There are no hard and fast rules, just ideas and concepts that have been tried and tested, adjust your training accordingly
Seriously, that extra mile or missing a training session isn’t going to kill all your gains and make you quit. Unless you’re training for a career-changing event (i.e. A real selection), you should stop stressing and sweating every little detail. Just go out, put in work, and be as consistent as you can. Oh, and have fun.
Developing a training program
So I spent a whole bunch of time telling you that rucking and rucking and rucking is not the optimal strategy to build up your ruck prowess…
So I’d like to show you how I structure my training to not just survive but thrive during GORUCK events and other silly ruck style things I do like the 27-mile, 11,000 ft elevation gain Cactus to Cloud trail my friends have convinced me to do.
So if you’re worried about you next GORUCK event and wondering if you’re going to be physically and mentally prepared to handle whatever the cadre throws your way then you should check out our Strategic Ruck Training Programs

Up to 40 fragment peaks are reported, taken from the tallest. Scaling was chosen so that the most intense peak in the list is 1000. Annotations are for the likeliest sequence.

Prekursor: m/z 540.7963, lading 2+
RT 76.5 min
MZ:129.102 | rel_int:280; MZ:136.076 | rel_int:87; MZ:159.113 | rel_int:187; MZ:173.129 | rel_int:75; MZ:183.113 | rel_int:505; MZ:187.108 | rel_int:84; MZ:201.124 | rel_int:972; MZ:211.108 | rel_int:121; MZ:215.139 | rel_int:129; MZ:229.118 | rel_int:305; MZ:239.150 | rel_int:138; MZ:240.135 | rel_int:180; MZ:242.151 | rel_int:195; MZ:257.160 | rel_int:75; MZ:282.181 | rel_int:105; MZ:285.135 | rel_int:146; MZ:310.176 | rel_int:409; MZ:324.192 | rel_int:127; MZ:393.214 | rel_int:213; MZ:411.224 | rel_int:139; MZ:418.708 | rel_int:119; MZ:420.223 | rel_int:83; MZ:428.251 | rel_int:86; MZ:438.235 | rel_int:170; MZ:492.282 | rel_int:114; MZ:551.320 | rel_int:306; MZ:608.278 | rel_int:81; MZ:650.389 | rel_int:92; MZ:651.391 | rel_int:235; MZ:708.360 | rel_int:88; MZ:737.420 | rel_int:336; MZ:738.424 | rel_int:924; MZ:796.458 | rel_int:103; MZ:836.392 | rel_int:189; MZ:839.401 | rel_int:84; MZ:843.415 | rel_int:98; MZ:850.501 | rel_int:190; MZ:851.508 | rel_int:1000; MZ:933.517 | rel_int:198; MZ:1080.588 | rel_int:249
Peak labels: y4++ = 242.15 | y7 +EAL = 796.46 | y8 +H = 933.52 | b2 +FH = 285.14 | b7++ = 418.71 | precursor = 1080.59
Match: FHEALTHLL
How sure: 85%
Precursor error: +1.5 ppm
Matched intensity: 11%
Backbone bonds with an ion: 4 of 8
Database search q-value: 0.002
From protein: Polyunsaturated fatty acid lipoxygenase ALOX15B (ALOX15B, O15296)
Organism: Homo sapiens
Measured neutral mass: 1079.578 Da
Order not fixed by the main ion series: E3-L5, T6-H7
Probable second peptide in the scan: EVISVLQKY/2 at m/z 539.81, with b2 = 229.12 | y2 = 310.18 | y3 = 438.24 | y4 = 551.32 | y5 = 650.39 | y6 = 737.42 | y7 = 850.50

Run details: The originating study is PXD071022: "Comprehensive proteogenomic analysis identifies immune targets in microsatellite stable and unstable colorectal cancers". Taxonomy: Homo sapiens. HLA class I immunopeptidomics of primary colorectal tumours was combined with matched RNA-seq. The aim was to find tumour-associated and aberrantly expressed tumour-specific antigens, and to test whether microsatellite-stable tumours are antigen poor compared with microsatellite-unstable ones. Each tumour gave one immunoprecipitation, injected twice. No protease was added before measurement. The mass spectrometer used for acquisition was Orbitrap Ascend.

In this course, you’ll learn the fundamentals of building a well-rounded training program geared towards any rucking event. Including, the strength & conditions exercises you NEED to be doing to prevent yourself from breaking down after 12+ hours of torture fun.
2 thoughts on “Ruck training without the soul crushing volume”
I could never run a sub-18 minute 3 mile but was always great at humping and general fitness. This sort of training speaks to me.
Awesome dude, I was the exact same way… No issues with humping and general strength, but that 18-min 3-mile was a unicorn until I learned how to start training differently!